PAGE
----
The Saga of the Routemasters ★★

A line of old Routemasters at Finsbury Park (Photo Sludge G)
A line of old Routemasters at Finsbury Park
A line of old Routemasters at Finsbury Park, The Saga of the Routemasters, London (Photo Sludge G)
A classic, 1950s Routemaster bus on London's Heritage Route 15, The Saga of the Routemasters, London (Photo Oxyman)
A Routemaster bus on Heritage Route 15 (rear view), The Saga of the Routemasters, London (Photo elyob)
A new Routemaster bus, The Saga of the Routemasters, London (Photo LawrenceAbel)
A new Routemaster bus showing the rear entrance, The Saga of the Routemasters, London (Photo tony_duell)
A new Routemaster bus showing the staircase window, The Saga of the Routemasters, London (Photo Aubrey Morandarte)

The history and rebirth of London's famous double-decker buses

A classic, 1950s Routemaster bus on London's Heritage Route 15.

They were as British as Big Ben, fish-n-chips, and Monty Python, a double-decker icon of the London streets since 1954: The red Routemaster bus, with a conductor and open platform at the back that gave us a chance for a bit of daily daredevilry, jumping on and off a moving bus.

(This gave my parents heart attacks when I did it as a kid.)

The demise of the Routemaster

Starting in 2003, the few remaining models of these genteel throwbacks with their stylishly rounded edges began to trundle off the roads.

Transport for London originally replaced the beloved old buses with a combination of those more modern, more dull blocky versions of a double decker (with no open platform at the back) plus a fleet of double-long Mercedes-built "bendy buses," which everybody hated and which sometimes caught fire.

The open platform at the rear of the old Routemaster buses.

Transport for London's official reasons for removing the old Routemasters was that they didn't meet modern accessibility requirements for wheelchairs (true) and were just too old and costly to maintain.

But Ben Brooks of the Save the Routemaster campaign pointed out that the Routemasters had already been retrofitted with pollution controls. "They've been going for 50 years—just a little bit longer than the Queen. We're not getting rid of her, now are we?"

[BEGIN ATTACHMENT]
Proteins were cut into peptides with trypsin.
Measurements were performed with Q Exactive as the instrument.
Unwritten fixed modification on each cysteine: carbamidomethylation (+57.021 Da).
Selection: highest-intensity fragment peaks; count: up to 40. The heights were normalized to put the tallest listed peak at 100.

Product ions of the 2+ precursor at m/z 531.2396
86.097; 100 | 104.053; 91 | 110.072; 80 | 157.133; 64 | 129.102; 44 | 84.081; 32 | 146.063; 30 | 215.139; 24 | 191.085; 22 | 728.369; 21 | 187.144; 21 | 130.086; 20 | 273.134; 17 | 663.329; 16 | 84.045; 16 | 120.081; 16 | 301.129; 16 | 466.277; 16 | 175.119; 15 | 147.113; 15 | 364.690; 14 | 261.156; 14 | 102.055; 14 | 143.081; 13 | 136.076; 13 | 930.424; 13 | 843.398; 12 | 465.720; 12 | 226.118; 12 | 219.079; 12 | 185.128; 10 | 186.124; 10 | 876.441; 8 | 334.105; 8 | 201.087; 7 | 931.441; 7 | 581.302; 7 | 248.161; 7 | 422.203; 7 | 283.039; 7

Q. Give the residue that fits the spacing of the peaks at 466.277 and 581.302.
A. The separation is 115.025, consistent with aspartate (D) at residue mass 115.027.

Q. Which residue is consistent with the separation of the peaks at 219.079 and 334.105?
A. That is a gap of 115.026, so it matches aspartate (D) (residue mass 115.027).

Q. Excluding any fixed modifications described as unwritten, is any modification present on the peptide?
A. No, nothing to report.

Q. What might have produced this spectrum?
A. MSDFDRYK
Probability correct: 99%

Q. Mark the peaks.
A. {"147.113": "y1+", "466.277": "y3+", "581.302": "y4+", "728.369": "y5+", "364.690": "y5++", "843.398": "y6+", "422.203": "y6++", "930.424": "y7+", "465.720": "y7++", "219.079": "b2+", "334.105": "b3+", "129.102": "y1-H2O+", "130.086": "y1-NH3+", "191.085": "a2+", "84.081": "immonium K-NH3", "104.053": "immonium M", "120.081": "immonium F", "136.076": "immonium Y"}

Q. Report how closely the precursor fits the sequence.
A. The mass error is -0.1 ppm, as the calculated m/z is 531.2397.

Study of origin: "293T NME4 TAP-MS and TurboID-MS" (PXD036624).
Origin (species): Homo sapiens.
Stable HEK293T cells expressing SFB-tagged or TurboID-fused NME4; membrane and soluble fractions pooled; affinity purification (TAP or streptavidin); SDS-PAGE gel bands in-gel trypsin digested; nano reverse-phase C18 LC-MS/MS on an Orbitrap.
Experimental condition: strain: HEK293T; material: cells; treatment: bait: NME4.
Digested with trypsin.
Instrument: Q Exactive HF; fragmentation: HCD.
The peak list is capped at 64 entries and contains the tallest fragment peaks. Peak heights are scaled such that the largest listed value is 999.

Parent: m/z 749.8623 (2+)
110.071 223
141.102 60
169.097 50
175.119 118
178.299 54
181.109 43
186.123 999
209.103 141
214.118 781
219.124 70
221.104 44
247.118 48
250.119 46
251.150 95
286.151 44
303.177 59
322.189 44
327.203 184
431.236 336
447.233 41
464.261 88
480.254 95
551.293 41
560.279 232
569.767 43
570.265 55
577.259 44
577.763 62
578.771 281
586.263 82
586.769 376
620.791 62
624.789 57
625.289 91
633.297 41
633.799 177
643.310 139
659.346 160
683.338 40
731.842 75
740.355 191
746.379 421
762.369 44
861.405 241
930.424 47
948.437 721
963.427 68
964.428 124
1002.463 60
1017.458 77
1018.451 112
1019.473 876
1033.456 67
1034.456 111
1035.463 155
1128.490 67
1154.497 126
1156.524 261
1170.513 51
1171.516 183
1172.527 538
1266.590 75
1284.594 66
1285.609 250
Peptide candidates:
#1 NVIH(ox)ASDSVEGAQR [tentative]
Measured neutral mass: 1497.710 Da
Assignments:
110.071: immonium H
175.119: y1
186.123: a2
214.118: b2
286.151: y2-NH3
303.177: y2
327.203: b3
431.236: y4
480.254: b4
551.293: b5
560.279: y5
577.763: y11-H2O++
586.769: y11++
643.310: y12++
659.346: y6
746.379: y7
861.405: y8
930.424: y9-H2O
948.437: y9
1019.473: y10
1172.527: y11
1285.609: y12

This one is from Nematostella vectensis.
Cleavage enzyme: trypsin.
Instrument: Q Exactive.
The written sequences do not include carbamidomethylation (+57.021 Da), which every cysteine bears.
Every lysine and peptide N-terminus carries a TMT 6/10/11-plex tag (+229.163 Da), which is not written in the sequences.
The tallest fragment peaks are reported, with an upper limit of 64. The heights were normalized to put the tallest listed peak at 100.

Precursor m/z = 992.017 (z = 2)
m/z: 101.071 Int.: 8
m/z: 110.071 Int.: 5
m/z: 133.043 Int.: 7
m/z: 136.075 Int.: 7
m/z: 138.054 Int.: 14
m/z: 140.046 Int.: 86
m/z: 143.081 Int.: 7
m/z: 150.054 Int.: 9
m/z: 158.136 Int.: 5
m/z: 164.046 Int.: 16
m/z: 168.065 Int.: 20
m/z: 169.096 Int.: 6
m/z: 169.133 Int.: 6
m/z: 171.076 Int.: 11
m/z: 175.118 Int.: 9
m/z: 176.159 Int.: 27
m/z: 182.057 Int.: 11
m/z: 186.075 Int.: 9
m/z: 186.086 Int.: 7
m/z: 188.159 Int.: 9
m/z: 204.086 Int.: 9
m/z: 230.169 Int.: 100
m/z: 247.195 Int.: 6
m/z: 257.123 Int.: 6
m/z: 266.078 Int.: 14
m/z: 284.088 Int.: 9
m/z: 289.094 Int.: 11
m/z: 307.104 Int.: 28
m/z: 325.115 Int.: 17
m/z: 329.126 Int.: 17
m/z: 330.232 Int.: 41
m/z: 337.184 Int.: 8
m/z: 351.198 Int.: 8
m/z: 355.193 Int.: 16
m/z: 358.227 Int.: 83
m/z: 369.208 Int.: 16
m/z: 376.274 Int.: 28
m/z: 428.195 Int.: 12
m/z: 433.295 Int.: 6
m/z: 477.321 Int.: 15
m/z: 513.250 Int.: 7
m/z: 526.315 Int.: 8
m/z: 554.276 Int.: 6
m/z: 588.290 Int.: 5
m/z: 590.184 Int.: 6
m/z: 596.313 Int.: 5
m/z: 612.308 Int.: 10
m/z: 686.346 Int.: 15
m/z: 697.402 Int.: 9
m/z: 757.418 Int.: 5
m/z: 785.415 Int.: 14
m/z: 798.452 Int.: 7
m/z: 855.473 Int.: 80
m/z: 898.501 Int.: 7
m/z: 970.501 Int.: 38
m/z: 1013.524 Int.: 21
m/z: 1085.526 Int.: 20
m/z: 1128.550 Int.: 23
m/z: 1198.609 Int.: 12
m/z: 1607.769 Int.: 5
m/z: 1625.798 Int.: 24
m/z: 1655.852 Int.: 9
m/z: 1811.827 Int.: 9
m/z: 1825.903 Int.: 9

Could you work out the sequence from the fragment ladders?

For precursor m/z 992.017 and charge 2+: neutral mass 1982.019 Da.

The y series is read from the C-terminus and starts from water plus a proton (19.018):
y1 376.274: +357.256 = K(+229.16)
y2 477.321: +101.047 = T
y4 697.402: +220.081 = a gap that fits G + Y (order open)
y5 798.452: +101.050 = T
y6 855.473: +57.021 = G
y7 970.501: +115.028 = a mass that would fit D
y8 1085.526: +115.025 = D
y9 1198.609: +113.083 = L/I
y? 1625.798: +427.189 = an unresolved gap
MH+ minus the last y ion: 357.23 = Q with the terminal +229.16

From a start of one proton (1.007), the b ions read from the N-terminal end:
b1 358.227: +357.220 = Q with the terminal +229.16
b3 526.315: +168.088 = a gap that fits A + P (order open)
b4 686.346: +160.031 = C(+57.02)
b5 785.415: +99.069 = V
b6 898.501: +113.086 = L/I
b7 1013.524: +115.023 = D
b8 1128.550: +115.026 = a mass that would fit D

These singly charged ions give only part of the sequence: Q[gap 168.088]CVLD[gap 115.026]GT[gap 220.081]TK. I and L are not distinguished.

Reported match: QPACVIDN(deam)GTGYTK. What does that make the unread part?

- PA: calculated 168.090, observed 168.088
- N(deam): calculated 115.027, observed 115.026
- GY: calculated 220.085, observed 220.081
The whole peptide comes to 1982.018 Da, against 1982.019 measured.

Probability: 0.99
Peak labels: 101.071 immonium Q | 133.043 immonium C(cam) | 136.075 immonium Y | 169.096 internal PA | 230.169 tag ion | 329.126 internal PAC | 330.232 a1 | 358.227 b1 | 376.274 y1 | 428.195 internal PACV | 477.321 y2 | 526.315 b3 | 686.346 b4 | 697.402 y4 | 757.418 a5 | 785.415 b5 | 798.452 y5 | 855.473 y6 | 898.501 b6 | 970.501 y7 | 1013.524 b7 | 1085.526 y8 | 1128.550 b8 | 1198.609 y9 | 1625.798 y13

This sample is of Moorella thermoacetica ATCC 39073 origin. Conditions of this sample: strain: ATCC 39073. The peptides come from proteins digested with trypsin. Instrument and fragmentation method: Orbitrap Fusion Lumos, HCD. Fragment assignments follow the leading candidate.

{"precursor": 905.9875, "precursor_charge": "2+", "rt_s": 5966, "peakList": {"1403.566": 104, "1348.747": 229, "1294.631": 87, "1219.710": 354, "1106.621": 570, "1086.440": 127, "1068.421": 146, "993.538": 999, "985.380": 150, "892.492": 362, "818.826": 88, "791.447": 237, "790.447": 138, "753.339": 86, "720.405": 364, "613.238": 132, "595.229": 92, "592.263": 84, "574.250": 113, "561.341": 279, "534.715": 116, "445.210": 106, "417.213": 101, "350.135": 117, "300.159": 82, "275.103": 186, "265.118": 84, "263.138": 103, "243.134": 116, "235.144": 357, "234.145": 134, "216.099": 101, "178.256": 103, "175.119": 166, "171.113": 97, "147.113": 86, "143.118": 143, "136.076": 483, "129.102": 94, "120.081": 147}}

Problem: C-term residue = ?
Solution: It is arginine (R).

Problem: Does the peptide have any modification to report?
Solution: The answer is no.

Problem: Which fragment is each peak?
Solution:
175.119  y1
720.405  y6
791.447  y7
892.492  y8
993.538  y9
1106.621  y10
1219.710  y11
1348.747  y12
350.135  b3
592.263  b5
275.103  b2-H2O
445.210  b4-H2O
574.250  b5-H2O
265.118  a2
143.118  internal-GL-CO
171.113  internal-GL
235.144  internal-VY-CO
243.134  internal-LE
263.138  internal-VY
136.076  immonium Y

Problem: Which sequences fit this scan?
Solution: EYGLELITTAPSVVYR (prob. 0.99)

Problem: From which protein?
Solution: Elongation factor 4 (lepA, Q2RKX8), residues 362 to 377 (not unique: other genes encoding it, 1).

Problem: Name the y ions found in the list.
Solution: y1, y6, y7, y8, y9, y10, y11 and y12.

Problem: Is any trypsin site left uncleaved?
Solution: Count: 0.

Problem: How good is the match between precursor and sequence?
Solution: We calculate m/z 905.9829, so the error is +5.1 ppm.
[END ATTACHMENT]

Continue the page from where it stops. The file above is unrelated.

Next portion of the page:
In 2005, they did reinstitute a few classic Routemasters to ply a single public bus route (used to be two)—or rather, a shortened "Heritage Route" version of that routes. It works just like regular buses (though are run by private concessionaires):

  • Route 15H: Trafalgar Square–Charing Cross–Aldwych–City Thameslink–St Paul's Churchyard–Mansion House–Cannon Street–Tower Hill

The Routemaster is dead! Long Live the Routemaster II!

A new Routemaster bus.

A decade after the original Routemasters went the way of Checker Cabs, London's, er, colorful mayor Boris Johnson—in one of his patented populist moves—introduced what many dubbed the "Routemaster II."

These New Routemaster double-deckers are a luxe, space age-looking version of the old curvaceous Routemasters complete with the return of the much-debated open platform at the back for hopping on and off (there are also regular doors at the front and middle).

Bright red and laced with wide strips of window that wrap around the edges and angle up to follow the interior staircases (in the process also serving as racy, jetsetter stripes), the New Buses are even more curvy than the old Routemasters—downright bulbous even. Supposedly this is to cut down on weight, but it probably has as much to do with style. I dunno. From the front, it kind of looks like half a red motorcycle helmet barelling down the road.

The New Bus has a diesel-electric hybrid engine, making it far more fuel efficient and enviro-friendly, and is 3m longer than any existing double-decker, which has lead to a few trying times at tight corners, but the system seems to be getting ironed out.

There are not many of them as yet (though 800 are promised by 2017). You can see a list at the page on riding double-decker buses.

You can still board at the rear of the new Routmaster II—though not on an open platform, and the doors will not open while it is moving.

The new Routemaster is a modern bus, so you can use your Oyster Card at the little scanners just inside each door.

If you happen to have a Day Travelcard or paper ticket, board at the front to flash this to the driver.

By the way, the open back platform on the New Bus is only available during the day, when there is a conductor on board to assist back there. It's closed behind perspex at night, though the driver can open it, as he does the other doors, after he comes to a stop.

So in the end, a modern echo of the old Routemasters is back, and most of London is glad... political leanings notwithstanding.

Politics rides the bus

You see, part of why Mayor Boris Johnson introduced the new bus was in to tweak the political nose of his arch-rival, former mayor Ken Livingston, in the run-up to the 2012 mayoral elections.

Livingston oversaw the demise of the Routemasters—and keeps trying to get his old job back, so far losing to Boris in 2008 and again 2012.

In fact, the whole Routemaster saga has turned into a political proxy fight. Those who favor Conservative Boris love the New Buses; those who champion far-left Labour leader Ken deride the new rides as overpriced, boondoggle "Boris Buses" and hate them.

(I have no official word on how the new mayor as of 2016, Sadiq Khan, feels about buses of any type.)

Ah, polictics, is there nothing in life you can't spoil?

Activities, walks, & excursions tours


More on Bus or coach in London

Experiences in London

Planning a trip to London

Topics in London

Planning for a trip to England